Number 63 on the Volkstraat in popular Antwerp neighbourhood Het Zuid has a surprisingly modest façade, at least to those aware of the splash Texas Coffee made when opening its doors here in the first half of July 2017. Inside, owners Alexander Provoost and Cheeru Mampaey wanted to present the port city’s coffee guzzlers with whole new caffeinated worlds such as the one created by a steaming mug of Death Wish coffee. One cup of this bad boy, all the way from upstate New York, contains 728 milligrams of caffeine (for comparison, a regular cup ranges between 80 to 150 milligrams). You can take the ‘death wish’ quite literally, as drinking too much of it can cause heart palpitations, which is why Texas Coffee sells its supply with a necessary disclaimer for pregnant women and people with a heart condition to refrain. One cup per customer is the policy that should prevent any health risks – or, for that matter, lawsuits from coming the business’ way.
With that being said, Death Wish, though profiling itself as ‘the world’s strongest coffee’, appears to be the weaker of two extreme caffeine options at the place. Biohazard, with over 900 milligrams per cup, takes the cake – and possibly your life if you don’t heed the ‘six cups will kill you’ warning. No need to emphasise that the one-serving rule applies here as well.
The noteworthy brews don’t stop with the insomnia-inducing kind. Texas Coffee also offers the controversial kopi luwak, made from lightly roasted coffee cherries plucked from the faeces of Indonesian civet cats, and Black Ivory, an even more expensive variant with beans that have passed through rescued elephants in Thailand before being cleaned and roasted. The respective price tags for these exclusive drinks are 20 and 60 euros. The latter has no qualms about calling itself ‘the world’s rarest and most expensive coffee’, which is why Texas Coffee can only guarantee a supply of five to six cups each month. It just goes to say: the early bird catches the, eh, elephant-enhanced coffee.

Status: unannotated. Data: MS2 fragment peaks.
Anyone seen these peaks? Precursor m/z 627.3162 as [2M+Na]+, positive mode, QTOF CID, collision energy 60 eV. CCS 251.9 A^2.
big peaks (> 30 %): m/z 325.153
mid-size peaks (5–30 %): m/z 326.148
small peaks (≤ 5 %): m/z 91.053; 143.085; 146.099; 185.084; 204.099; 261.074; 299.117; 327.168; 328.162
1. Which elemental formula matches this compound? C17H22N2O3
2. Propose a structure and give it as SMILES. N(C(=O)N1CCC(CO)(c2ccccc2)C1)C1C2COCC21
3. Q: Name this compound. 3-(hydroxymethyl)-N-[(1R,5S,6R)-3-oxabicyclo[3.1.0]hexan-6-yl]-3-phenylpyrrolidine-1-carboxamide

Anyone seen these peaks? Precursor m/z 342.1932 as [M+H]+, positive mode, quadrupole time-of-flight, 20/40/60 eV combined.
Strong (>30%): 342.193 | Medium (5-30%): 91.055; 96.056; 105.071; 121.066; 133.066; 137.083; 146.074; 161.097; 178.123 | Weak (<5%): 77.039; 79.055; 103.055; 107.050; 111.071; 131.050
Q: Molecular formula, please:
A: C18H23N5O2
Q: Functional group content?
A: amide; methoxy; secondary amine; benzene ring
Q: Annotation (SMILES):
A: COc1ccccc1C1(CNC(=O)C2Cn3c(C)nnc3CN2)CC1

The owners haven’t gone so extreme as to ban any version of the regular black gold from their café – they make their classic espressos, cappuccinos and lattes with single-origin Guatemalan beans from Amsterdam roaster White Label Coffee – but they have picked up on an Instagram-ready hype if we ever saw one. Texas Coffee is the first café in Belgium to serve its barista creations in chocolate-lined cones. They’re perfect for distracted slow drinkers who tend to let their coffee go cold; the hot beverage will melt through your edible cup in about 20 minutes. Alexander and Cheeru have ensured a whopping number of eye-catchers in a city where the opening of another hip new coffee place had become another blip on the radar.
This ‘go big or go home’ approach also applies to the bar’s all-day breakfast formula, an American-style cornucopia of blueberry pancakes, bacon plus peanut butter and jelly sandwiches. Open seven days a week and pairing its indulgent menu with a new interior design every six weeks, Texas Coffee is a serious jolt to the Antwerp barista scene.